The Siegfried Line and the Western Air Defense Zone

Mission Photo Album

A camouflaged pillbox in the Ardennes forest during the Battle of the Bulge.

A camouflaged pillbox in the Ardennes forest during the Battle of the Bulge.

By January 1945, World War II was nearing its end, but some of the toughest fighting had not yet finished. The Battle of the Bulge raged on the Western Front, the Wehrmacht retreated from the Soviet Red Army on the Eastern Front, and the U.S. continued to bomb Tokyo in the Pacific Theater.

Meanwhile, Lt. Mike Powell has been dispatched to a heavily forested area near Fort Schmerzen along the Siegfried Line. Although Medal of Honor lore calls the fort the largest on the line, it’s entirely fictional. The fort, located near the Moselle River and close to the French city of Metz, was sabotaged in the original Medal of Honor game by Lt. Jimmy Patterson in November 1944, but it was rebuilt by its commander, Col. Hermann Müller, by Jan. 18, 1945.

In the words of Col. Stanley Hargrove, Powell and a special team of Rangers have been sent to “permanently wipe it off the map.”

Powell's first look at the Siegfried Forest.

Lt. Mike Powell’s first look at the Siegfried Forest.

When the mission begins, Powell is alone in a dark, snowy forest, having “treejumped” into a area 20 miles (32 km) north of the fort, a place where the U.S. Army Air Force has lost several reconnaissance planes.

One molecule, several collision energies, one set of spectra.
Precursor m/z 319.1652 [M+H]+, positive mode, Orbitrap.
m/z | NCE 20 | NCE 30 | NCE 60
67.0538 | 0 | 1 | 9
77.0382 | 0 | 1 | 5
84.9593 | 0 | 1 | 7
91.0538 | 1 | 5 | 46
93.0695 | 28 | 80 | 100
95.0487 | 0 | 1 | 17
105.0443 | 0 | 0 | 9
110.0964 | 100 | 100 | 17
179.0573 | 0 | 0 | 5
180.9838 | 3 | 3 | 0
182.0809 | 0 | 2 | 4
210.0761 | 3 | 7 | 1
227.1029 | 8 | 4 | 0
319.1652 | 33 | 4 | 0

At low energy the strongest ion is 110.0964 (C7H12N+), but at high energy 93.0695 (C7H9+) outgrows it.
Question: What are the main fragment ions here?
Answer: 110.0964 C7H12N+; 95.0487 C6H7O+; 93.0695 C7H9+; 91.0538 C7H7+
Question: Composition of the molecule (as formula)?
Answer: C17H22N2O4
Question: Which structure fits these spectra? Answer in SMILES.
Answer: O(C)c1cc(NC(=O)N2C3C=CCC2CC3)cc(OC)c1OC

His objective is to investigate the forest, find and destroy the 20 mm FlaK guns, and “look for anything out of the ordinary.” As it turns out, this forest holds many secrets.

The location is only described as the Siegfried Forest, which doesn’t exist, so it’s tough to pinpoint exactly where along the Siegfried Line the mission takes place.

Using the approximate location of Fort Schmerzen, the course of the Moselle, and the fact that trains carrying prisoners of war have been reported traveling between the Hürtgen Forest and the fort, the events of Allied Assault’s final mission likely take place in an area known as the Western Air Defense Zone.

A map of the Siegfried Line from German Wikipedia user Sansculotte.

A map of the multiple aspects of the Siegfried Line from German Wikipedia user Sansculotte. The gray-striped area is the Western Air Defense Zone.

This zone extended from the northern end of the Siegfried Line near Kleve to near Karlsruhe in the south. Its approximate boundaries were the German border in the west, and the Rhine in the east.

As its name indicates, the area served mostly to protect Germany from Allied air attacks, and fixed positions included FlaK cannons and machine guns. Appropriately, the enemies Powell encounters are near either anti-aircraft guns or MG42’s.

However, the most formidable enemies lurking among the trees are highly-skilled snipers positioned on ledges or other high points. If Powell doesn’t move slowly and carefully while using his sniper rifle to scan for enemies, these soldiers will hear him and fire shots that rarely miss, killing him quickly.